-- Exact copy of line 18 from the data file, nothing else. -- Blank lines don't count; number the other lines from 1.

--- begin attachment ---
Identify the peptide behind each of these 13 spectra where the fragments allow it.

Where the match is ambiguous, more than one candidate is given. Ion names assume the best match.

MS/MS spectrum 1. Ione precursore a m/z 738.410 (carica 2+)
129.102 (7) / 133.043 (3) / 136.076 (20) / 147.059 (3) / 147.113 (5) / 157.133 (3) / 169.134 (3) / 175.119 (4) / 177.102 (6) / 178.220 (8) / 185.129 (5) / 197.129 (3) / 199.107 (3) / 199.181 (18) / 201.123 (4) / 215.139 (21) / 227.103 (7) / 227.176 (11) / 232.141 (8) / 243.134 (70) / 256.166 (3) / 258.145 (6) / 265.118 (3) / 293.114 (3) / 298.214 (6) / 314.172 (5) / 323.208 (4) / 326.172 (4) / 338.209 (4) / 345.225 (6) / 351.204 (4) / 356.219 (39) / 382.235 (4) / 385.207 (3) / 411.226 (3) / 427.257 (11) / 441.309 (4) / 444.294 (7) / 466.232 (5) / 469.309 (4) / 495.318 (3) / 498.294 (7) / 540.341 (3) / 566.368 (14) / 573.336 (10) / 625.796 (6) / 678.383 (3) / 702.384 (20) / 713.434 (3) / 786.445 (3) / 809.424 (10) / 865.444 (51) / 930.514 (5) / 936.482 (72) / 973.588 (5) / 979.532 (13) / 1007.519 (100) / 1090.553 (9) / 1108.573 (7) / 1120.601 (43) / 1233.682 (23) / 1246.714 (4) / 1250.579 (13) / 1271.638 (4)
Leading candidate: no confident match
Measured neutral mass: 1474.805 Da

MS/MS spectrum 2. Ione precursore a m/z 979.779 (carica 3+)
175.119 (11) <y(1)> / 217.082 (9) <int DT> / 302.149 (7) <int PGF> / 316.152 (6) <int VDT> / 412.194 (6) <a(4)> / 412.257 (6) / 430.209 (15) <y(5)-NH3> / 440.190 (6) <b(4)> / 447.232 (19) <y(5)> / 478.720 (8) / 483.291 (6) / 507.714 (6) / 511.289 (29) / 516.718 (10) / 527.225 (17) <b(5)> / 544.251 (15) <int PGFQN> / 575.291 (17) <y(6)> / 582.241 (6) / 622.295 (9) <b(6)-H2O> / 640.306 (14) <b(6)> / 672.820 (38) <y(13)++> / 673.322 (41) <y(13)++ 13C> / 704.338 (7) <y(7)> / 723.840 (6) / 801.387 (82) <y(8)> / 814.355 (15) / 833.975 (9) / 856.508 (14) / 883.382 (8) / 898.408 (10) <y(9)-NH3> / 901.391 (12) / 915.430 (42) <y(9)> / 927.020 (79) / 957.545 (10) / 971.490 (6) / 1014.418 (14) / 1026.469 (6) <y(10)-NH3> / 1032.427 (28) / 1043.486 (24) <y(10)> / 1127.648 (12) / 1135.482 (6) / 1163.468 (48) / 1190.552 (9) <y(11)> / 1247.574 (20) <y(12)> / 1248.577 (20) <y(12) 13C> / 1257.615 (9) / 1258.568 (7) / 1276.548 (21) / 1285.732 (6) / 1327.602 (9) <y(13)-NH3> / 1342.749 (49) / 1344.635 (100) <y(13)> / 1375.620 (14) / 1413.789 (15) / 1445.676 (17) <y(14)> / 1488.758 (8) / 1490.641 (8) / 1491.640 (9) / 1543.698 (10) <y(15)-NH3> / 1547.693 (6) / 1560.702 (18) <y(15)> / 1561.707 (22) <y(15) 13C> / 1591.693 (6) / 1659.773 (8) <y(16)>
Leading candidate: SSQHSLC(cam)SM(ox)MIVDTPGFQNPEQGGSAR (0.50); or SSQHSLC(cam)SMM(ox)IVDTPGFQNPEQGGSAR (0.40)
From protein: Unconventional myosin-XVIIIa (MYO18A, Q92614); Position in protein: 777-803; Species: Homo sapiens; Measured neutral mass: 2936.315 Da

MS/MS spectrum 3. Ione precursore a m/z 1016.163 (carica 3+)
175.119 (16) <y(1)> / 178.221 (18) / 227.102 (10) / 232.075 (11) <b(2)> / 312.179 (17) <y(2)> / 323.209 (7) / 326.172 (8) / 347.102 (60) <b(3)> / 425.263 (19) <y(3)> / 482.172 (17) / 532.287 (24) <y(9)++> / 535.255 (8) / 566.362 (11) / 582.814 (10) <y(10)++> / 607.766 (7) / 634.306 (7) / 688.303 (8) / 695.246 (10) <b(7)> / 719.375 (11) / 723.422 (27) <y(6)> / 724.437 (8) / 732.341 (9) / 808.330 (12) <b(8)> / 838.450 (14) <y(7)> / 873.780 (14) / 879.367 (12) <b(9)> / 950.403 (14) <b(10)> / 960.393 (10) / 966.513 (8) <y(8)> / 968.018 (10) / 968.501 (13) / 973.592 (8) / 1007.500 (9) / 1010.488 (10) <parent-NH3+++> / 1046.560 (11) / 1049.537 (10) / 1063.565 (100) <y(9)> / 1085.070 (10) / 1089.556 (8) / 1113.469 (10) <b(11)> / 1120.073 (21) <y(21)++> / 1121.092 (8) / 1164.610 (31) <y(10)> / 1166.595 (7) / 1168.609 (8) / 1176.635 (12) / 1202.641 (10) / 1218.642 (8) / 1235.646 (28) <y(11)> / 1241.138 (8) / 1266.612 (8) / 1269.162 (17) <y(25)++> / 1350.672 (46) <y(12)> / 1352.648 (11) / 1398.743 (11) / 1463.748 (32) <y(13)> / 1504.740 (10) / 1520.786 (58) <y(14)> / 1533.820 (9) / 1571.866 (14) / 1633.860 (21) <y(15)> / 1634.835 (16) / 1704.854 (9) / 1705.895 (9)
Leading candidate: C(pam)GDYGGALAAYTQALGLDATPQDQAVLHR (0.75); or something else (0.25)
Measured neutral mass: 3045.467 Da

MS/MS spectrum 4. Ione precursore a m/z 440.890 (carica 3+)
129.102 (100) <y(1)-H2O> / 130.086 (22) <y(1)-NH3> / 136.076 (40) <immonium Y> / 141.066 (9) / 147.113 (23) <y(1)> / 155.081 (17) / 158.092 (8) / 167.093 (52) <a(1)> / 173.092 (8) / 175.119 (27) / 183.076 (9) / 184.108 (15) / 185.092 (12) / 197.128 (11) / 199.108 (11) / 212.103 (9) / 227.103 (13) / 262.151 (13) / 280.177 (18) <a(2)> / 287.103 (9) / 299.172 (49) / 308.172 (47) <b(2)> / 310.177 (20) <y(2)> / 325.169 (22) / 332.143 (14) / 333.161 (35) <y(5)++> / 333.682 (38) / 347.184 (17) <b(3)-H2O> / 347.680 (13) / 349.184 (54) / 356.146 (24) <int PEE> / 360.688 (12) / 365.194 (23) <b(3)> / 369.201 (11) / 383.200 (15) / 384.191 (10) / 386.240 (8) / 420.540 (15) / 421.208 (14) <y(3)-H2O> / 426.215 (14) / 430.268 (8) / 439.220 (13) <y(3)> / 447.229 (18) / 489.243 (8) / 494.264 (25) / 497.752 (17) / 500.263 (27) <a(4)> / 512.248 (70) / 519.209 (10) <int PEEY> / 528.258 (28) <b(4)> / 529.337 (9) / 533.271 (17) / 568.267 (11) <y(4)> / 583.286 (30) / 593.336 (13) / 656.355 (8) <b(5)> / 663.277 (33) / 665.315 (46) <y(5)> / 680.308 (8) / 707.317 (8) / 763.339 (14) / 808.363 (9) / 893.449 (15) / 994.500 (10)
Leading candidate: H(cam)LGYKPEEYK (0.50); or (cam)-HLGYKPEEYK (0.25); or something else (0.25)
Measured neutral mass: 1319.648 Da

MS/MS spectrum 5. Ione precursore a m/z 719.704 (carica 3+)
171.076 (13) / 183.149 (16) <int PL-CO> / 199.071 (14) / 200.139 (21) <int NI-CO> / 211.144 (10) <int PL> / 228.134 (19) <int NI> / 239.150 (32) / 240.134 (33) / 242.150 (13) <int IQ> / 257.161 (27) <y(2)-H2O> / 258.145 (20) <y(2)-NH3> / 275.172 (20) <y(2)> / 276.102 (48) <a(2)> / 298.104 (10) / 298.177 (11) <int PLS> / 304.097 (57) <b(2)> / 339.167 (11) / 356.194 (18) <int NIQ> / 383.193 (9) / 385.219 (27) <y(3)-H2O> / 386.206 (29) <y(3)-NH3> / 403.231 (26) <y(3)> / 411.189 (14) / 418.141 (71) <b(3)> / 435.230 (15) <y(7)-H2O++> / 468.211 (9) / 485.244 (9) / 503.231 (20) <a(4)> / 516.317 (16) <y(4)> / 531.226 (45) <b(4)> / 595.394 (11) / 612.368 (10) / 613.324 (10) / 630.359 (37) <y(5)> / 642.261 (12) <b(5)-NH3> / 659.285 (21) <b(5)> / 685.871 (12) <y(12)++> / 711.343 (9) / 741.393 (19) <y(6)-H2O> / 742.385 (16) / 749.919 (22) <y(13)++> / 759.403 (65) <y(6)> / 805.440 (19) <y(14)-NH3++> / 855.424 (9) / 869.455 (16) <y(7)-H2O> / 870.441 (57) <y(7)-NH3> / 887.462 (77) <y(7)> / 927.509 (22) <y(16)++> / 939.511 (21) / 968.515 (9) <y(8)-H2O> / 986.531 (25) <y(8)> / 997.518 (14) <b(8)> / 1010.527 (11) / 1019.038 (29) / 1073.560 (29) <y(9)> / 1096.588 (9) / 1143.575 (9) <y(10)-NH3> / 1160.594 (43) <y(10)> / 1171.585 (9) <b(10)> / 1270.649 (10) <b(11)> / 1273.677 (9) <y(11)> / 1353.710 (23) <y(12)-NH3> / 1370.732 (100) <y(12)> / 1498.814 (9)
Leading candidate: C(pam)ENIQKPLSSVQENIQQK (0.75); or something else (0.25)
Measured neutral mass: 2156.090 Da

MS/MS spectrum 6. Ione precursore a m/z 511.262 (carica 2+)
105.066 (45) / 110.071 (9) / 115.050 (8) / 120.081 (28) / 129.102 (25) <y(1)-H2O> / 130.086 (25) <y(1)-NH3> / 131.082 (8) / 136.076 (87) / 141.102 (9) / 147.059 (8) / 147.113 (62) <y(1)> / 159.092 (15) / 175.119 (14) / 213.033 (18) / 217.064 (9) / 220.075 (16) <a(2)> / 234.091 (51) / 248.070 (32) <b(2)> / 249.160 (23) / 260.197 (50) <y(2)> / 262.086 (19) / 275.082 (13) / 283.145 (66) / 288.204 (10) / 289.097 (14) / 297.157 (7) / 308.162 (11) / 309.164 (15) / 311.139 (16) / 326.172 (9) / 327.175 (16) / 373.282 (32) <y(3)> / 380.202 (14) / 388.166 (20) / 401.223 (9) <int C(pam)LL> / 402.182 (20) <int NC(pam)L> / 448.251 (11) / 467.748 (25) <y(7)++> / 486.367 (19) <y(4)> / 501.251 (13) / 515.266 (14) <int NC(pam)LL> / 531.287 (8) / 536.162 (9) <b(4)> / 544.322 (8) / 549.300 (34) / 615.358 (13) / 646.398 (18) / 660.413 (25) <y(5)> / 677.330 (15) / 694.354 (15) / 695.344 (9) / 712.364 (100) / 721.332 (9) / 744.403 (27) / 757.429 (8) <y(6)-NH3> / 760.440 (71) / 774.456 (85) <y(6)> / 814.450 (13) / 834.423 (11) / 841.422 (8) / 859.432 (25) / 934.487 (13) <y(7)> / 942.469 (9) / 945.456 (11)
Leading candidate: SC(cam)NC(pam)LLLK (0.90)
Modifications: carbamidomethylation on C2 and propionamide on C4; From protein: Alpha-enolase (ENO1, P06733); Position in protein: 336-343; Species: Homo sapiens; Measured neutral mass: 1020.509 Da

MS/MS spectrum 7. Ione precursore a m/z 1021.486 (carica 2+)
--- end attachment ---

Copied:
Measured neutral mass: 1319.648 Da